Just days after same-sex couples began getting married in Canberra under a law passed by the Australian Capital Territory’s Assembly, the High Court of Australia, that country’s appellate court of last resort, ruled that the territorial legislation was “inconsistent” with the federal Marriage Act 1961 (as amended in 2004), and thus “of no effect.” The same-sex marriages contracted over the past few days are invalid. However, at the same time, the High Court’s unanimous decision makes clear that the federal parliament does have authority, if it desires, to open up the status of marriage in Australia to same-sex couples.
The federal government filed suit shortly after the territorial legislature passed the law, asking the High Court to declare it invalid and seeking preliminary relief to block it from going into effect. The court refused to provide preliminary relief, but scheduled arguments to occur beginning on December 4 and then took just a week to decide the case and release its opinion. In the meantime, same-sex couples had just over a week to get married, and it was reported that some did so, despite the possibility that the marriages would be quickly invalidated.
The December 12 ruling in The Commonwealth v. Australian Capital Territory,  HCA 55, required the court to delve into 19th century jurisprudence, in response to the argument that the Australian Constitution’s provision giving the federal parliament authority to legislate on the subject of marriage was limited to “marriage” as that term was known and defined by the 19th century drafters of the Constitution, which was adopted in 1900. The Australian Capital Territory, customarily referred to as the ACT, is Australia’s equivalent to the District of Columbia in the United States.
Of course, as of 1900, the term “marriage” as used in the Constitution would have been understood in light of the state of law at that time to consist only of opposite-sex unions. Thus, an argument was made to the court that this limited the authority of the federal legislature, so that it could deal only with opposite-sex marriages, leaving it open to the ACT and other Australian states to pass their own laws dealing strictly with same-sex marriages. Under this argument, the Marriage Act 1961, which was apparently the first federal statute passed by the legislature under its Constitutional authority, should be construed to be dealing only with the subject of opposite-sex marriages, so there was no inconsistency by the ACT passing a law creating a status of marriage for same-sex couples.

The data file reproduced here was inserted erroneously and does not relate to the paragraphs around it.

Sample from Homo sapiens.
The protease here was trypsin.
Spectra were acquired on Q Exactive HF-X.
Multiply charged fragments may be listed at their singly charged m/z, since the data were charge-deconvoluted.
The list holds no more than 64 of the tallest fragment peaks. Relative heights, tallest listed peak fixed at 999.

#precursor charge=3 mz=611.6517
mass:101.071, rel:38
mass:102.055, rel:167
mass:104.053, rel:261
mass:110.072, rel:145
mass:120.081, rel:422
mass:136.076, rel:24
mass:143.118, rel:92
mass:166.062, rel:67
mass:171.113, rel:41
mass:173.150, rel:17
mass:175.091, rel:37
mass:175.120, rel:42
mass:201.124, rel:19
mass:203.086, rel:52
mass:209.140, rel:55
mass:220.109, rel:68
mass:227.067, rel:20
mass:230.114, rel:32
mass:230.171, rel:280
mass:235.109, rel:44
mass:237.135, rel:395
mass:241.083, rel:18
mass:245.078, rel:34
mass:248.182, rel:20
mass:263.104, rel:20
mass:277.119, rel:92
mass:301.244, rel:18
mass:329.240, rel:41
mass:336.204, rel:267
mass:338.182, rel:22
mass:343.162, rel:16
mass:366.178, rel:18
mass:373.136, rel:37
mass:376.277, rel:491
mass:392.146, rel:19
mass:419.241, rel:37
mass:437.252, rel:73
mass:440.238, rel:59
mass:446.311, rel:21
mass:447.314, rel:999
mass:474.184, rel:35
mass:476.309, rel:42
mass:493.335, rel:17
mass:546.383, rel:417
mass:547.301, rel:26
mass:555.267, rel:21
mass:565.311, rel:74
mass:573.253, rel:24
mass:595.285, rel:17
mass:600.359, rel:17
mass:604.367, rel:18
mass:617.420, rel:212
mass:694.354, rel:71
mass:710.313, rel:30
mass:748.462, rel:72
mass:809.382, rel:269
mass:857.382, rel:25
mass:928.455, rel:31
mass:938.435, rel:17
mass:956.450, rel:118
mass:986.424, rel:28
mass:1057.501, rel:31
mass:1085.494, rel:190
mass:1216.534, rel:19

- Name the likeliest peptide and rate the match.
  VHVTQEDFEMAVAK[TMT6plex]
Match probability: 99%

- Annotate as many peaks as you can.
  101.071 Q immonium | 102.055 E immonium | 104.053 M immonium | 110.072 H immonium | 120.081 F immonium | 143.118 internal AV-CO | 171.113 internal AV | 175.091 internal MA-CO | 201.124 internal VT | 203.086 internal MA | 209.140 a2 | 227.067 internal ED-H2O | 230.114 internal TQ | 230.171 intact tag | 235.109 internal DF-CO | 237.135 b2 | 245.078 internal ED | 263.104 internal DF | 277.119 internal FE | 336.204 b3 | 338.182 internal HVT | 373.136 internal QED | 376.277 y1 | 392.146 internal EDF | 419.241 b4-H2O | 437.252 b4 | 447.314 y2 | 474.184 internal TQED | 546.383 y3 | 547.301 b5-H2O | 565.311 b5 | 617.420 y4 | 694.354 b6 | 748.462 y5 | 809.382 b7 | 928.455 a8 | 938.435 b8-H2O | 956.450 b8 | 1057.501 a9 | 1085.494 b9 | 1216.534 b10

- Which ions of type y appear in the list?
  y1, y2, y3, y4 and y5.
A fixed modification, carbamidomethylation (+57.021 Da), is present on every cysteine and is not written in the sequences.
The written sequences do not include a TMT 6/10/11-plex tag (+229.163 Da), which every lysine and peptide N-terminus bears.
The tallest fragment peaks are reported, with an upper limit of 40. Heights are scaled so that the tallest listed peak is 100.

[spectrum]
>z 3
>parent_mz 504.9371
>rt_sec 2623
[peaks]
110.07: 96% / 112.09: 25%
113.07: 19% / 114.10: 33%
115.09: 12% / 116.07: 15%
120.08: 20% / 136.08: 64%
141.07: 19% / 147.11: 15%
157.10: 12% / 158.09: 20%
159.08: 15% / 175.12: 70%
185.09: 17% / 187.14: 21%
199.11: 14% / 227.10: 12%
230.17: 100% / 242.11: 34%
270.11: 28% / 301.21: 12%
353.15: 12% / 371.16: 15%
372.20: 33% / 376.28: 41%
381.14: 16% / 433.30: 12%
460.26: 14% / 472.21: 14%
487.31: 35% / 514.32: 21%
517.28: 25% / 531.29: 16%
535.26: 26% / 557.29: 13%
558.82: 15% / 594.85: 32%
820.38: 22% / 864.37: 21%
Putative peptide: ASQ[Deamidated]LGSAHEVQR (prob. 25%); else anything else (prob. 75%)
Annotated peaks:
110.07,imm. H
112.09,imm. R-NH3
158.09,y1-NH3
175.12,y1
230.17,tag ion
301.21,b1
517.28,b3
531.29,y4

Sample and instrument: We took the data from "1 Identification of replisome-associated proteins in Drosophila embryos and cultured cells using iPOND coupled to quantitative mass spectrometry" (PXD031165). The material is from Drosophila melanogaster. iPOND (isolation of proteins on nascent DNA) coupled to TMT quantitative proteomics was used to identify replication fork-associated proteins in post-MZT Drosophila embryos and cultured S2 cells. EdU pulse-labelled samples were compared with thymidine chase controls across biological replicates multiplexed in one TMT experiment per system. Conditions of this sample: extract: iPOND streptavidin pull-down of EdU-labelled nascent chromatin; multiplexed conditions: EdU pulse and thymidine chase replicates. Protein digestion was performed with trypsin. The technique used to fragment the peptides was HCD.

The court was unwilling to accept this argument, because of its view that the Constitution’s use of the term “marriage” was not intended to freeze the authority of the federal legislature within the bounds of that term as it was understood in 1900. The unanimous decision said that “‘marriage’ is to be understood in sec. 51(xxi) of the Constitution as referring to a consensual union formed between natural persons in accordance with legally prescribed requirements which is not only a union the law recognizes as intended to endure and be terminable only in accordance with law but also a union to which the law accords a status affecting and defining mutual rights and obligations.” Thus, the federal legislature has the authority to modify the marriage law to include same-sex marriages if it so desires, as it would also have authority to make other adjustments to the definition of the rights and obligations of marriage, as it has done since 1900, for example, by adopting laws on divorce and taking measures to equalize the legal status of women with men in marriage under Australian law.